CHAD: One of the violinists, her name is Julianne and her sister has also played with us before, she plays clarinet. She’s a music teacher at a middle school just outside of Seattle. The original idea was… I was thinking, what’s the least cool place to record a band? We thought of an elementary school library! It’s so not cool, and cool at the same time. You could have everybody playing and all the shelves are as tall as your waist with books on them. We thought that would be so funny. But we couldn’t find one. So the next best thing was Julianne’s sister offering to use her middle school. We thought middle school is pretty good! We got there and we were going to do it in the library because we thought it would sound pretty dead and good, but then we got there and saw that cafeteria and it had all the flags in it. It was just so colourful. Even though the sound is a little more noisy, we had to record it in there. It just looks so cool on video. So we did it in the cafeteria!
SAM: How long did it take you to record it?
CHAD: We showed up at three in the afternoon and set up for a couple of hours. By the time we were done, we left about midnight. So we just did every song three times. Some of them only twice. I think Felix Culpa we did three times, most of them we used the last take. Higher Throne and Be Thou My Vision we only did twice. Then the last one was Fix My Eyes. We were only going to do five and then the last one was Fix My Eyes – I said ‘Hey, we gotta go to the gym and we’ll just bring two mics. Record this really fast.’ That’s why the vocal’s not that high on my mix. For later on, a studio recording, we’ll get a good recording of it. We did that one last one and I’m glad we did cos it looks so cool. My friend Andy is an incredible videographer. He’s doing all the video and just knocking it out of the park.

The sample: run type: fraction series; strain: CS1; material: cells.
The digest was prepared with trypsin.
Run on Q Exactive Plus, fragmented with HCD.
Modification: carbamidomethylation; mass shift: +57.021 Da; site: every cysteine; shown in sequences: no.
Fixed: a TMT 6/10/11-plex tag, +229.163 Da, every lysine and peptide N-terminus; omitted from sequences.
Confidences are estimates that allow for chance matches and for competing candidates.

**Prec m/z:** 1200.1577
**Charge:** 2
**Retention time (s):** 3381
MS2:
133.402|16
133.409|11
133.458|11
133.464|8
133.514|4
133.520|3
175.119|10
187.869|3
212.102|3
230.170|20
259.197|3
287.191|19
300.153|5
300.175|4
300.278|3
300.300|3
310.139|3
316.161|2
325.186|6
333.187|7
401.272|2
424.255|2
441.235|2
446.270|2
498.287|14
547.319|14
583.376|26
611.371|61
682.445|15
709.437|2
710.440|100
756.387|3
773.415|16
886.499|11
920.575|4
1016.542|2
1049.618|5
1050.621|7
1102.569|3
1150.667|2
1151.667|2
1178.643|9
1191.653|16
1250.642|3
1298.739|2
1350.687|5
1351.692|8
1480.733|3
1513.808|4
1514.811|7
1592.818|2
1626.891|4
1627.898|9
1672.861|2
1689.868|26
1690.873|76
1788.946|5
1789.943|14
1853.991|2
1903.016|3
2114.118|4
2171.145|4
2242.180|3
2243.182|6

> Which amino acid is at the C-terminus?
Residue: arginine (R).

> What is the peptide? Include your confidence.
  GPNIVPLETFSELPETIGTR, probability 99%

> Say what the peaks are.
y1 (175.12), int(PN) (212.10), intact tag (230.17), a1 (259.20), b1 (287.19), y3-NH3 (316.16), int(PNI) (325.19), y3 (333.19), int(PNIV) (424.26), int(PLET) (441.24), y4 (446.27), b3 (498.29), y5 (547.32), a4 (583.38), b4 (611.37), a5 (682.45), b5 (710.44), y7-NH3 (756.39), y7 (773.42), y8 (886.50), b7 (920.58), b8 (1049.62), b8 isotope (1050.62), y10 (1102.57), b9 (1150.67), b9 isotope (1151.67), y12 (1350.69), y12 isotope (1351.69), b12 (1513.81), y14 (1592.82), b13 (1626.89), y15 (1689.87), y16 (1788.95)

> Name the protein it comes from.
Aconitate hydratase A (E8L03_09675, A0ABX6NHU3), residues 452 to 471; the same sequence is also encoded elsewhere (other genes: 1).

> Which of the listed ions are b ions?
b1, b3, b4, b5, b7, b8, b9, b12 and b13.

SAM: It’s good to be able to see what you’re doing as well as hear it. Great idea. In one of the live videos there’s someone playing with a stuffed bird. Were you sneaking around causing mischief?
CHAD: A little bit! Not too much. There’s just lots of fun stuff at a middle school. You can see on the trombonist’s trombone stand – Blake is his name – there’s a little felt sign and it says ‘Mr. Blake’. That’s a teacher at the school, or the principal. So we found that and put it on there. But we went into the band room, and I was like ‘We have to record in the band room because there’s instruments everywhere!’ but our friend Hayley was like – ‘You could just use any of these instruments.’ So we just grabbed everything we could. The vibraphone, a bunch of glockenspiels, a timpani which we used on one song. We just started littering the cafeteria with all her instruments! [Laughs]